By Mingenew-Irwin Group Project Officer Anna Maxted
CORRECTION/APOLOGY: This article was was published last week using an incorrect link. The following story is the correct version.
As the only member of staff attending the WA State NRM and Coastal Conference from the Mingenew Irwin Group (MIG) – a growers group, focused on NRM and environmental projects – it was great to be able to attend and to learn from people in my field who are completing projects to maintain and increase WA’s environmental assets.
There was a lot to learn, and many ideas to take back to the Northern Agricultural Region (NAR) to be used in the future.
Avongro’s work revegetating the WA Wheatbelt is certainly something that could be applied to the Northern Agricultural Region (NAR), with the population of Geraldton very close to where many of the NAR environmental groups’ projects take place. The idea that you could take an interested group of volunteers through the whole process from seed collection to monitoring of the established plants is really something NAR groups could trial. Working with interested volunteers from Geraldton would be a great way to get more people engaged in environmental conservation.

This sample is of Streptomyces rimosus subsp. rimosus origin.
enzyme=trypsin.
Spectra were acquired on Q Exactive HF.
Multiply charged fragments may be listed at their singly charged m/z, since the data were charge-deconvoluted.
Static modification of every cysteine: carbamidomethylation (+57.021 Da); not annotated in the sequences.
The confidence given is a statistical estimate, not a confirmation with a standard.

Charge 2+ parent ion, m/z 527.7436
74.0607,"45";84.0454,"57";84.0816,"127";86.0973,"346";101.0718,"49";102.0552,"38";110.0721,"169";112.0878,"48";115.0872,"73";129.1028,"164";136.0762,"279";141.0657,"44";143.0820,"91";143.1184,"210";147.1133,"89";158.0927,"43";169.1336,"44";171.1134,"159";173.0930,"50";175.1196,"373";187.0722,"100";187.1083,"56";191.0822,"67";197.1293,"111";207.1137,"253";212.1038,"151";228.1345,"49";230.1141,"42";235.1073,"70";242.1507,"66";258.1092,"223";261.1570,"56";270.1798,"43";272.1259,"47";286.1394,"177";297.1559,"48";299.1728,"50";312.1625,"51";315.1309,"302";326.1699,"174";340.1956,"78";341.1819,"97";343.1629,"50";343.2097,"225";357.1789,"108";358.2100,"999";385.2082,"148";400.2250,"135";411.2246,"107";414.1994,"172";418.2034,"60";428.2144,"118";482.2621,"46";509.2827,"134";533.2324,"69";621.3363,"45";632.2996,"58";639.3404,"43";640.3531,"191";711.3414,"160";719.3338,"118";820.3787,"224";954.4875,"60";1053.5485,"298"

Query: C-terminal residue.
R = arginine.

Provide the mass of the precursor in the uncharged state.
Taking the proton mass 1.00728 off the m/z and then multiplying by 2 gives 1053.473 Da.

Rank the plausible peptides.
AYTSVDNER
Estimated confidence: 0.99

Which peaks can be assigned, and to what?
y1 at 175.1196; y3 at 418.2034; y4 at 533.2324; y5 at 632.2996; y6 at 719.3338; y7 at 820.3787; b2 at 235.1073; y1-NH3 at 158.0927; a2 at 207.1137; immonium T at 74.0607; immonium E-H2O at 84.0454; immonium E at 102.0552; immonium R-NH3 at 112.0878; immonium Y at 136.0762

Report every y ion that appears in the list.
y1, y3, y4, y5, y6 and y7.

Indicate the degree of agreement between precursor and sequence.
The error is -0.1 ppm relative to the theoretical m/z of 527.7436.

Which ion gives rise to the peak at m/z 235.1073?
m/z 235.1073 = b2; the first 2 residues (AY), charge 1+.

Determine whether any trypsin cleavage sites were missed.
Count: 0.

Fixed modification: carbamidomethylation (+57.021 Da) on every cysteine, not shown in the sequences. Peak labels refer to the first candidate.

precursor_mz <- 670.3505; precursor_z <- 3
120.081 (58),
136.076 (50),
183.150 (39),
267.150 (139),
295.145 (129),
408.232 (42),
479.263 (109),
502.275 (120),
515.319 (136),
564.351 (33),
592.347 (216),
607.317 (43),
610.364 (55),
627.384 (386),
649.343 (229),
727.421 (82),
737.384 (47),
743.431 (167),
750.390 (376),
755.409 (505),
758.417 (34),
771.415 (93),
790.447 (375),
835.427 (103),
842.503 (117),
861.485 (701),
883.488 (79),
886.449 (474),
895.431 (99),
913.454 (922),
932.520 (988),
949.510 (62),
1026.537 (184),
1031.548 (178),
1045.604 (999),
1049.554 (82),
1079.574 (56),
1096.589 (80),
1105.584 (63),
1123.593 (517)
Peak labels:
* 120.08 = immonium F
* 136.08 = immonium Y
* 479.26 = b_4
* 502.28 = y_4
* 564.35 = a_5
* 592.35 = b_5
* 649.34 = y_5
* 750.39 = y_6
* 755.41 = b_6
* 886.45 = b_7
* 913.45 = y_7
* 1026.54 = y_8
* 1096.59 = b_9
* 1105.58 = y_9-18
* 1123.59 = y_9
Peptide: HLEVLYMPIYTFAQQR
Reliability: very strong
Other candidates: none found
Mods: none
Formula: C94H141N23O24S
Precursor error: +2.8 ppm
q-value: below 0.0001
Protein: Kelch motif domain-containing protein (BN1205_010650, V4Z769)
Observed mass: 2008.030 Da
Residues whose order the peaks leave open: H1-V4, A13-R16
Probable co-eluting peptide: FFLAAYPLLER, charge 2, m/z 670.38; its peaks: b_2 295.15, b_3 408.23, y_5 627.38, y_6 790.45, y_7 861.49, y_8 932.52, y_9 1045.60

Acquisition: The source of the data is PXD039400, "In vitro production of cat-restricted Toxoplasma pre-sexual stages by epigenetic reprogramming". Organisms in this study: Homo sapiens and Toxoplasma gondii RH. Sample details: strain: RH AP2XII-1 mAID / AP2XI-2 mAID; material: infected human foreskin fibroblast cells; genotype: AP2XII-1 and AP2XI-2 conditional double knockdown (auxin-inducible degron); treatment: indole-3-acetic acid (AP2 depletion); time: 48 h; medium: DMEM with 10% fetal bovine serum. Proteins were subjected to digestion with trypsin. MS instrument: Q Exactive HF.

Another presentation I heard which could be applicable to the NAR, was the value of networking. Many of the groups which work with NACC work alone and yet could be much more engaged with each other, working together on region-wide projects, especially those which are aimed at environmental education.
Lastly the conference introduced me to different ways of engaging with landholders. For example, Verity Morgan-Schmidt from Farmers for Climate Action talked about how the most effective way of talking to landholders about climate change was by asking what they were seeing on their own farms. This way of explaining to landholders the reasons for on-farm environmental projects is logical, and a good take home message. It could be a way of introducing the idea of revegetating areas of farms, based on the benefits to the farmers, and what they have seen due to low levels of remnant vegetation.
Another possible engagement strategy that Wheatbelt NRM has used, has been doorknocking and having conversations with landholders about taking-on NRM activities such as feral animal control and fencing of remnant vegetation. This was a good reminder that going out to people’s farms for a chat can be a great way to get more people participating in NRM projects.
Overall I found the WA State NRM and Costal Conference a great experience for connecting with professionals and volunteers with a key focus on the environment. The conference gave me ideas about how MIG and other groups in the NAR could better complete on-ground works, work better together and engage with landholders. The three days reminded me that Landcare was a building block of our group, that there are lots of passionate people working on environmental conservation, and that small projects really do add up.
I’m very thankful to NACC for giving me the chance to attend the 2017 State NRM and Costal Conference.
Anna Maxted, Project Officer
Mingenew Irwin Group